It can be very helpful to speak with admissions staff to get an overview of the application and audition process that will be the big focus of the year you apply. You won’t need to remember all the details just yet, but knowing what’s around the corner will help make sure you’re on track for a less stressful year.

Don’t get sticker-shocked!

Finances definitely play a big part in choosing which college to attend, and the cost of attendance (sticker price) at some schools is very high. Don’t let that sticker price alone determine where you plan to apply.

It’s easy to feel like attending a school won’t be possible because of its cost, but there are many ways to help finance your education. Many schools offer merit scholarships—in 2021-2022, merit scholarships offered by Oberlin Conservatory totaled more than $11 million in recognition of the students' outstanding musical talent and academic ability. This included the $10,000 Commitment Scholarship offered to every admitted student. Oberlin also meets 100% of demonstrated financial need, so there is often need-based aid offered in addition to merit scholarship.

Not all the money to finance your education needs to come from the school or your parents. Start looking into external scholarships through online databases, such as, local community-based organizations and nonprofits, a religious institution you frequent, or music competitions. Even small amounts can really help in making what may seem to be an out of reach school more financially feasible.

The bottom line: don’t determine a school costs too much for your family before you’ve even applied. If the school is a good fit for you, take the audition, get the offer, and then you will know the actual cost of attendance for you. You may be pleasantly surprised. That said, it still doesn’t always work out, so go into the process ready to have open conversation with your family about what’s possible.

EXTRA TIP: The entire financial aid application process can be quite taxing (no pun intended) with all the forms, documents, and questions about family financial situations and education history. Start preparing for this now. Go ahead and create a Federal Student Aid (FSA) ID for the FAFSA (having one expedites the process) and take a look at our financial aid basics.

Time to (begin to) refine!

With all the information you’ve learned about the schools, it’s probably a good time to start organizing and refining your list. The end goal is a “shortlist," the 6-9 schools to which you’ll actually apply. We recommend having schools in each of three categories: 

  • Safety schools: you know you will be accepted, a school in your back pocket usually with a significant scholarship or lower price tag (1 or 2)
  • Target schools: a great fit and you’re a competitive candidate (4 to 7)
  • Reach schools: the dream schools, hyper competitive for everyone  (1 or 2)

Usually students base the categories on their perception of being accepted, but a variety of other factors can also be used—audition requirements, your musical ability (something your current music instructor can help gauge), the campus environment, performance level of current students at the school, cost, etc.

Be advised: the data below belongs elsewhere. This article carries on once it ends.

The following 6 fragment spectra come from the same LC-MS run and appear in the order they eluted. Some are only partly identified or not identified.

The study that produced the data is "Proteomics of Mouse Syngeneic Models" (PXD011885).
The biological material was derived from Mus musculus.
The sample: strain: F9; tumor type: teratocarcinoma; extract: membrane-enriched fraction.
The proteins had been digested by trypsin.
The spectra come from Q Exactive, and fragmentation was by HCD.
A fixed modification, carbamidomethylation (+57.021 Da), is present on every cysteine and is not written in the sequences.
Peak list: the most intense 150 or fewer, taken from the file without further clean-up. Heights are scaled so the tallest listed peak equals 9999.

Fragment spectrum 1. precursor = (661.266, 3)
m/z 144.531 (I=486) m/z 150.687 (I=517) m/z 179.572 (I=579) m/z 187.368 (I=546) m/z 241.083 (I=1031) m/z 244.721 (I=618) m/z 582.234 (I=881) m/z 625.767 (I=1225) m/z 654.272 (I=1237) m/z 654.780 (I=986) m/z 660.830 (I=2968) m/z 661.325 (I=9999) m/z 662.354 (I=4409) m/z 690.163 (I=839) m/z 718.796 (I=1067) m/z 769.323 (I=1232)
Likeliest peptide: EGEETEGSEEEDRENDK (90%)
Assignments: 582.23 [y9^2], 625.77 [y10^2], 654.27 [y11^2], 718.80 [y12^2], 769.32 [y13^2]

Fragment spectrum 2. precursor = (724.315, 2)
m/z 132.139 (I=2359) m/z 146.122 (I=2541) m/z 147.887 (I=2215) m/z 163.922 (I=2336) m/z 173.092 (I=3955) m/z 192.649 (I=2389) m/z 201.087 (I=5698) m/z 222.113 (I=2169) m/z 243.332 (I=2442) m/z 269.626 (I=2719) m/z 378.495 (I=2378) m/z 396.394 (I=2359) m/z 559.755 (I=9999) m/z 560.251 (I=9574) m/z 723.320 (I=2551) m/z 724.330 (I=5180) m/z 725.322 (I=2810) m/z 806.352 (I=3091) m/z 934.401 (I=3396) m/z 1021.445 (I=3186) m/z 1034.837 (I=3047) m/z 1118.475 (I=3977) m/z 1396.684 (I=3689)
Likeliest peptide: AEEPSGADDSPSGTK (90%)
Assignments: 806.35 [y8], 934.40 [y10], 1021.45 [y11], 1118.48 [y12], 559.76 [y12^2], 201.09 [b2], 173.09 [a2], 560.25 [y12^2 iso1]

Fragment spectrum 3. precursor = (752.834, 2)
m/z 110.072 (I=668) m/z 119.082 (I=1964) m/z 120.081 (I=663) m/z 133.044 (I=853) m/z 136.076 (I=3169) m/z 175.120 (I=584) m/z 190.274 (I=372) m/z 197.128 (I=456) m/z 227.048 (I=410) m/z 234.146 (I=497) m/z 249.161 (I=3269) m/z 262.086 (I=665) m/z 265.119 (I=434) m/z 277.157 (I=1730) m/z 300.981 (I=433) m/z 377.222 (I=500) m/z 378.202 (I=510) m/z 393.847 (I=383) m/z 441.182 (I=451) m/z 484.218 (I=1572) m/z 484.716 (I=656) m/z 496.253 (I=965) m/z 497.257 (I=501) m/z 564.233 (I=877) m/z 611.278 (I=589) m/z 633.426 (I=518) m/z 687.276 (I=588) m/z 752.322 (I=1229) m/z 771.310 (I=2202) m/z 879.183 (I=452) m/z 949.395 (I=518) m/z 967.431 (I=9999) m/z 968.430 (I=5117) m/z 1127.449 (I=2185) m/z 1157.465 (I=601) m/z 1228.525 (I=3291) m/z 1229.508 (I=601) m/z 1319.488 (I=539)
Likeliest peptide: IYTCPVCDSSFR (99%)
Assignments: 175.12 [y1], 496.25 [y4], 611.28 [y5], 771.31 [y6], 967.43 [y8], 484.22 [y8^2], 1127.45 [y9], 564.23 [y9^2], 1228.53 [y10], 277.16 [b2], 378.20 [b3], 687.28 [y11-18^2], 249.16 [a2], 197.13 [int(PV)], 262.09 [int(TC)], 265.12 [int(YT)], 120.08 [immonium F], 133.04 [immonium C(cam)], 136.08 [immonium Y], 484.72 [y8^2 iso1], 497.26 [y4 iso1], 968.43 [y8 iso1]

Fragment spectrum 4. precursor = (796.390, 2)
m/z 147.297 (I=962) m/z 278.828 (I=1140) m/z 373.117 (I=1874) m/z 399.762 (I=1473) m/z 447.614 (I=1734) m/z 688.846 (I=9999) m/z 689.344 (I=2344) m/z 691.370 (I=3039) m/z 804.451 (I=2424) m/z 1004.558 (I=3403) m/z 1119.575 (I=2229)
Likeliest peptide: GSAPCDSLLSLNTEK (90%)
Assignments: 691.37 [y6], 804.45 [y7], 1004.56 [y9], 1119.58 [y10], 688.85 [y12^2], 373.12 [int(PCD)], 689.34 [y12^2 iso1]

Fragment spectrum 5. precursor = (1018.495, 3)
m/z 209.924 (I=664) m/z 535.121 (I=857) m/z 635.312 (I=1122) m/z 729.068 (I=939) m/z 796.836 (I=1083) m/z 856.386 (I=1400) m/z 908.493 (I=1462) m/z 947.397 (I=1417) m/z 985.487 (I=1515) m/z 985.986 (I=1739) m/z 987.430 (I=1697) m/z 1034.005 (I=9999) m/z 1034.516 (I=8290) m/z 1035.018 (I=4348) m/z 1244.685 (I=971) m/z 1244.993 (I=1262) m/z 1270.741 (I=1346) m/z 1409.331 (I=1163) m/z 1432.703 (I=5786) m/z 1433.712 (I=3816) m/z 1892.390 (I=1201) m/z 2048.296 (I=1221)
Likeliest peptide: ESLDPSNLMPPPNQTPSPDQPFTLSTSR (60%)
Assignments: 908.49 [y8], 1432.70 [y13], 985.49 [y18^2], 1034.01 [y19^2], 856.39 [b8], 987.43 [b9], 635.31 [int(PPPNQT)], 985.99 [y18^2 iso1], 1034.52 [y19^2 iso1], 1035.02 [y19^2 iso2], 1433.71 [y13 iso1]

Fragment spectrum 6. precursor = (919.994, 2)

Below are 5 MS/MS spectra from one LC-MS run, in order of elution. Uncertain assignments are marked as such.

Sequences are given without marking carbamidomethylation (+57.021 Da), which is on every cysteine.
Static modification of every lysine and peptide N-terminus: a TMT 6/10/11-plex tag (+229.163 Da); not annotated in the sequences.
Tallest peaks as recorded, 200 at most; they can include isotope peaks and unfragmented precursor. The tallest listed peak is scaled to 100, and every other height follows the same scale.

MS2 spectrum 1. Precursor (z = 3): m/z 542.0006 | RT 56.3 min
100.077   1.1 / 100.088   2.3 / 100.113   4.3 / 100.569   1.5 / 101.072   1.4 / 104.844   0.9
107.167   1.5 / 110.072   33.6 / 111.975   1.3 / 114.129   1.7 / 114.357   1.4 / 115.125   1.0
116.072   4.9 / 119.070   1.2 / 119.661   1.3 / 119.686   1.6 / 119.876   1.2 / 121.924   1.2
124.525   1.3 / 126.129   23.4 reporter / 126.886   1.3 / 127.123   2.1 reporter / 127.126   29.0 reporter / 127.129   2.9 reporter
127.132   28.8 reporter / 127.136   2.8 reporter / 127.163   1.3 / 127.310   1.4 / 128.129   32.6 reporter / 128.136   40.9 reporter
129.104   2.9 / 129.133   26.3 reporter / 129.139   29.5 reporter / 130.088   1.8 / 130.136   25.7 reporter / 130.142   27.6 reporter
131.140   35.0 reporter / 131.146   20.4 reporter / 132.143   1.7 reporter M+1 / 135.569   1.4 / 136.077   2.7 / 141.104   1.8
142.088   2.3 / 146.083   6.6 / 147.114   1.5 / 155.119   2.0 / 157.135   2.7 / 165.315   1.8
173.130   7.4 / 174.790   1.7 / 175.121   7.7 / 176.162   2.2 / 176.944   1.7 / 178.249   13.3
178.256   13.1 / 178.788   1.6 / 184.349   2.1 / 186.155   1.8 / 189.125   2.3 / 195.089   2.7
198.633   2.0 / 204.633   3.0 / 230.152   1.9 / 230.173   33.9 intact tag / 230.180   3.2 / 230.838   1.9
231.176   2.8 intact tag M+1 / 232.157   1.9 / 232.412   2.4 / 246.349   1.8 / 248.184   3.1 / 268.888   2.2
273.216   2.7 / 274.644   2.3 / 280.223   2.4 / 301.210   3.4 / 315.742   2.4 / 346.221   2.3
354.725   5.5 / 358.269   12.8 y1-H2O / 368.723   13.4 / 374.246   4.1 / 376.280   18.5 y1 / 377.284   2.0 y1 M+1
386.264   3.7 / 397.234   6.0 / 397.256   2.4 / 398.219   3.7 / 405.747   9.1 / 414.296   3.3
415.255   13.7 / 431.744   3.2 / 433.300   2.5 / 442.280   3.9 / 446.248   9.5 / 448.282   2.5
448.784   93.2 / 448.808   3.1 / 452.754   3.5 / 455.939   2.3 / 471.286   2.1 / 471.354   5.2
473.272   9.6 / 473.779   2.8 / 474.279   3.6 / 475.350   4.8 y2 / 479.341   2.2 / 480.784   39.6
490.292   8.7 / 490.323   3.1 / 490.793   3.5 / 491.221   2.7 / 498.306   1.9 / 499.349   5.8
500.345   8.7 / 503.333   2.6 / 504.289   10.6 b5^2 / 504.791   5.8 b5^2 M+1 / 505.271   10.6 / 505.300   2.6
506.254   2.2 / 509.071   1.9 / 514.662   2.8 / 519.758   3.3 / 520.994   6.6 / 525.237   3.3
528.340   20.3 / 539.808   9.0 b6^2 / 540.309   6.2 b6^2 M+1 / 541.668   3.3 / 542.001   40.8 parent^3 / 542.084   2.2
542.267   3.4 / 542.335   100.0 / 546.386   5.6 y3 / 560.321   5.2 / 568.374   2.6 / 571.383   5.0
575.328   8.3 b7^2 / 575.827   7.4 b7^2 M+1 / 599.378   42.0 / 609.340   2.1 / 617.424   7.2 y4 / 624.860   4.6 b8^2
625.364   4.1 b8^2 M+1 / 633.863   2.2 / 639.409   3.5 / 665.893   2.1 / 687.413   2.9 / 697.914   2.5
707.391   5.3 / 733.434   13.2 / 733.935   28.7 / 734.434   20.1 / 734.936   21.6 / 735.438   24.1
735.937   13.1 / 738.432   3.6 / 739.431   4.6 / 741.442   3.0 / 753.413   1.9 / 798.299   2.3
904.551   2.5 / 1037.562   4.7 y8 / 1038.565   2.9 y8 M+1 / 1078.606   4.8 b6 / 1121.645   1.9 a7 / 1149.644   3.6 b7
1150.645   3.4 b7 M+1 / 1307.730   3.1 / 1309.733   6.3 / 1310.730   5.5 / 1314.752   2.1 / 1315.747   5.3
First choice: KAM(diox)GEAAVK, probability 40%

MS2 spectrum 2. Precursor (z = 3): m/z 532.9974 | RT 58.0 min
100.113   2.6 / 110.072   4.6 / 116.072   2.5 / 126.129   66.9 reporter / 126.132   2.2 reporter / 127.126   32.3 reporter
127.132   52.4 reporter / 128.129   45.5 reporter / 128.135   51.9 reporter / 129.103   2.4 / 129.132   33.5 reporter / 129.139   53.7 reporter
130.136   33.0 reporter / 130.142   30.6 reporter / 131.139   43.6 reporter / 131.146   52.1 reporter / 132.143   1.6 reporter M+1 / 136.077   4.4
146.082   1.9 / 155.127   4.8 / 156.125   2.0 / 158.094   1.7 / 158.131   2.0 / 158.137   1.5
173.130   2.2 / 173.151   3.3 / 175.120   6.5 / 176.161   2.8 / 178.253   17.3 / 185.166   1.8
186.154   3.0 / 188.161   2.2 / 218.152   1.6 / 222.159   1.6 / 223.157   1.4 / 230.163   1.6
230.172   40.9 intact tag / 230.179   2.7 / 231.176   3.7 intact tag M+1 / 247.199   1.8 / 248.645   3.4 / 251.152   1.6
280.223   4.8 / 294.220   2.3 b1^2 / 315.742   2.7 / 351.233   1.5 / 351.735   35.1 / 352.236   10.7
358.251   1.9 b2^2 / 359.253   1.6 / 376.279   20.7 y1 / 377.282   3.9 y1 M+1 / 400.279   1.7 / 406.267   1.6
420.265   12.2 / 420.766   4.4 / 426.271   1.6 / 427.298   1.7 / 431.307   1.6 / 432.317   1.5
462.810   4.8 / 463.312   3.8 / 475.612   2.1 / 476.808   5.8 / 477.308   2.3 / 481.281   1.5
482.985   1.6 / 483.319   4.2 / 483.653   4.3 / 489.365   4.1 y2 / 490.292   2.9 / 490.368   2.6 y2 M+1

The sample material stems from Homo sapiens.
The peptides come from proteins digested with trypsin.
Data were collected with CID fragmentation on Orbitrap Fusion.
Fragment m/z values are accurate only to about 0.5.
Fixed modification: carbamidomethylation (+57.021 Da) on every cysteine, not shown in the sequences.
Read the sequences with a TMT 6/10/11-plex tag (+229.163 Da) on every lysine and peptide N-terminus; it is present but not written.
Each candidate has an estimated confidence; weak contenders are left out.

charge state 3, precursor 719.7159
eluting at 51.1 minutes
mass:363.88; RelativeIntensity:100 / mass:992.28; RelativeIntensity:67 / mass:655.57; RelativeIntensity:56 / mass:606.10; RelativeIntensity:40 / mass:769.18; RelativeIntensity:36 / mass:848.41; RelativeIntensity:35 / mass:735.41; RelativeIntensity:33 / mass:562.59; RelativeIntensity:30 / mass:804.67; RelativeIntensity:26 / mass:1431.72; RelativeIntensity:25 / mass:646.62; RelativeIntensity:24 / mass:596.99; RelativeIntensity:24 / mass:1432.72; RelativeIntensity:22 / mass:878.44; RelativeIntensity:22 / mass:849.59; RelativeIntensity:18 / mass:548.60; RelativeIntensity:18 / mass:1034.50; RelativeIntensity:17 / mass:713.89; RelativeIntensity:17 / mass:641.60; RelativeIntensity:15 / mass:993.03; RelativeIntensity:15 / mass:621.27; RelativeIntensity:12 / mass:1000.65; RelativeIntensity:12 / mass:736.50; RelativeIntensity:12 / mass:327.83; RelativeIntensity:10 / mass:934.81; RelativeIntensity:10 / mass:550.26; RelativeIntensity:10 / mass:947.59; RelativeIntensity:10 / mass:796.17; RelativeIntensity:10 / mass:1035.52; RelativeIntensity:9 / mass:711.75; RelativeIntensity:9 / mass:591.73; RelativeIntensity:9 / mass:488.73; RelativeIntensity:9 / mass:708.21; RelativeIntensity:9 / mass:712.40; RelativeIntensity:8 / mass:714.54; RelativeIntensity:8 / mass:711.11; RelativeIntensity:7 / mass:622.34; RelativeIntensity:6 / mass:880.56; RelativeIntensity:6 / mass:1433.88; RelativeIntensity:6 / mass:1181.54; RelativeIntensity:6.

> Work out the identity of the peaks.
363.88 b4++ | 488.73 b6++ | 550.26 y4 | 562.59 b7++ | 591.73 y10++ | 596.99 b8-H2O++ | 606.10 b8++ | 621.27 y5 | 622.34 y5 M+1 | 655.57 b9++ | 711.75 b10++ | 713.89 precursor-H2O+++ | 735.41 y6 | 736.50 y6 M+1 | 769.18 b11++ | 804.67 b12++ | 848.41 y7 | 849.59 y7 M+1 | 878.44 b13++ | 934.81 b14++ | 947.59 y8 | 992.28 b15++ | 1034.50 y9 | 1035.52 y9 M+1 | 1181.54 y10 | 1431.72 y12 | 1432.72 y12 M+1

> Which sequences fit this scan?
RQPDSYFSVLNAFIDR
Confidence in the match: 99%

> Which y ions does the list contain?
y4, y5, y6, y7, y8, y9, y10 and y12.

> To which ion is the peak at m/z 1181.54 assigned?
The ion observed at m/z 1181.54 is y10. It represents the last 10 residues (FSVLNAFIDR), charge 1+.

Of course, don’t get too obsessed now with thinking about what schools will accept you as some of that is out of your control! You may also find that it doesn’t work for you to try and categorize schools in this way. Just keep in mind that you don’t want to overwhelm yourself senior year with 10+ auditions all over the country. Be strategic and intentional about where you apply. 

Keep it going!

When summer’s here, the time is right to keep making music and connecting with schools!

If you’re heading to a summer festival or program, enjoy and make the most of that time and connection!

Not attending a summer program? That’s okay! You can still make the most of your summer music opportunities:

  • Continue taking lessons, even if it’s only once per month.  It helps keep you motivated and inspired.
  • Find a work/practice balance. If you are trying to work and save money for school, try to arrange a schedule that allows for enough practice time.
  • Plan a recital. This is the perfect time to secure a venue and run through all your audition repertoire. Invite your friends, family and neighbors and run your program—the experience will help you work through the nerves.

Everybody should start working on audition rep for next year. Be sure to check on that information in late summer for any updates. If you haven’t been to the campus (or even if you have), schedule a visit over the summer or in the fall. Oftentimes there are visit programs or open houses you can use to gain a better insight of the school and campus. You can also spend time prepping college essays and re-evaluating your shortlist. 

The time to apply is just around the corner and the steps you’ve taken this year are going to save you many hours of thinking and planning. Of course, there are specific considerations that next year will bring, but you’re ready!

Tips for even earlier...

Congratulations on starting early! You are doing the right thing by looking around the website. Take a look at the above tips to stay ahead of the college search process and get some ideas about what's to come.